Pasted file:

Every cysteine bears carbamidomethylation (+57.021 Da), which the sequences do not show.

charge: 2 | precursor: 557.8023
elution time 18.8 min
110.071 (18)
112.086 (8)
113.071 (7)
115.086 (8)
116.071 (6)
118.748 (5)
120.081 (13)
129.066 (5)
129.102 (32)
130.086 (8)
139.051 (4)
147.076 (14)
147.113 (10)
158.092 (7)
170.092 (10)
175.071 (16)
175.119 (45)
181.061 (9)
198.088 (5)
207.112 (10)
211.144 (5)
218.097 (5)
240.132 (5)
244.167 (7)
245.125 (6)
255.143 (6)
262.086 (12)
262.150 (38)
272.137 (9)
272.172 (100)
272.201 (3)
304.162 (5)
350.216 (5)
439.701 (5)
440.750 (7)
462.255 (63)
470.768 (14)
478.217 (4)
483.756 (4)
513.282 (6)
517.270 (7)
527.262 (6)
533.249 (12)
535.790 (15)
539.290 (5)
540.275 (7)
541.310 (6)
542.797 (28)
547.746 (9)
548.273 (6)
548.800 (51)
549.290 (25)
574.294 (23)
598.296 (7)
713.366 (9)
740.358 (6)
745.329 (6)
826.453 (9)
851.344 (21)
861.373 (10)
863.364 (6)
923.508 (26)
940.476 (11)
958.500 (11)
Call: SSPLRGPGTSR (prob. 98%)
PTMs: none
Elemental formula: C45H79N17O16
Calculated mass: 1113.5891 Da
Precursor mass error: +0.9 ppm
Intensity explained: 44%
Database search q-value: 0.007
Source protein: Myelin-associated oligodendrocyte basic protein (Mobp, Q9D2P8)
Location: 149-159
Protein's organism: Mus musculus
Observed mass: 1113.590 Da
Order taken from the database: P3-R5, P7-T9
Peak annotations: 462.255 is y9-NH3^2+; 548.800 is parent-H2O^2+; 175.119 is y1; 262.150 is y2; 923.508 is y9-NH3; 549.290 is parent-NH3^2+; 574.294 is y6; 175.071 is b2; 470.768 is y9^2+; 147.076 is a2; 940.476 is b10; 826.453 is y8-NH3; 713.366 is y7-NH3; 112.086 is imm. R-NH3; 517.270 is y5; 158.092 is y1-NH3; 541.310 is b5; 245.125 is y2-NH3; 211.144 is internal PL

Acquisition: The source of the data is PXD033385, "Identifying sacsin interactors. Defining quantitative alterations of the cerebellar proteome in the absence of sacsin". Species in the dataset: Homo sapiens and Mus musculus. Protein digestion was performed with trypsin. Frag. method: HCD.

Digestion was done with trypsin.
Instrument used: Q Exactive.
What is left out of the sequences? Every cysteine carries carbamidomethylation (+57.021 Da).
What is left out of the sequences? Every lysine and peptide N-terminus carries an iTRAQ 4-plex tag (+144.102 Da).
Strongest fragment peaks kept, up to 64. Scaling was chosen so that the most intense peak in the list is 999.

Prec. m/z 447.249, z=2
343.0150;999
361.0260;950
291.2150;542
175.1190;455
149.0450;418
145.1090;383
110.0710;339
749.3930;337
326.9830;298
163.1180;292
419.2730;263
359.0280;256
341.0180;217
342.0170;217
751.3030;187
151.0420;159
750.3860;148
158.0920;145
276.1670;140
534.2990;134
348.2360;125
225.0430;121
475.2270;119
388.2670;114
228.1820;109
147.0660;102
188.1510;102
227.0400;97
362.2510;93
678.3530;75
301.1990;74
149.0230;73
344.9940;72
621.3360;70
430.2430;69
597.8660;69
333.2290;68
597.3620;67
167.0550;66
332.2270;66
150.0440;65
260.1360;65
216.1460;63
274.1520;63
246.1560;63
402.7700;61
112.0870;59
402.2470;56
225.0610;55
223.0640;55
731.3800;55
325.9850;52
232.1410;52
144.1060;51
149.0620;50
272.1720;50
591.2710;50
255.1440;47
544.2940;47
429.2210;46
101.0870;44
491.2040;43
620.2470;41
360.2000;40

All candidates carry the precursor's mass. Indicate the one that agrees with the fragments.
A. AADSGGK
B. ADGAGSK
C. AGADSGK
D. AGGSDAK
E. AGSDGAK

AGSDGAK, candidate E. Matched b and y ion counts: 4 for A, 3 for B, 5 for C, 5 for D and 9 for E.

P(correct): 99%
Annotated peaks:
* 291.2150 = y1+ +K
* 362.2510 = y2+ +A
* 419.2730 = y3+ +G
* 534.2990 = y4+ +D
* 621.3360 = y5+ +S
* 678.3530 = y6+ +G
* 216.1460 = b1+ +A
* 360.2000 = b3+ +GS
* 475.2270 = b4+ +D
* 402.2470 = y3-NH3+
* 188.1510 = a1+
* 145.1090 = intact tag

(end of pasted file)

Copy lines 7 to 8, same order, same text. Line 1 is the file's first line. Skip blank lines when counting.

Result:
115.086 (8)
116.071 (6)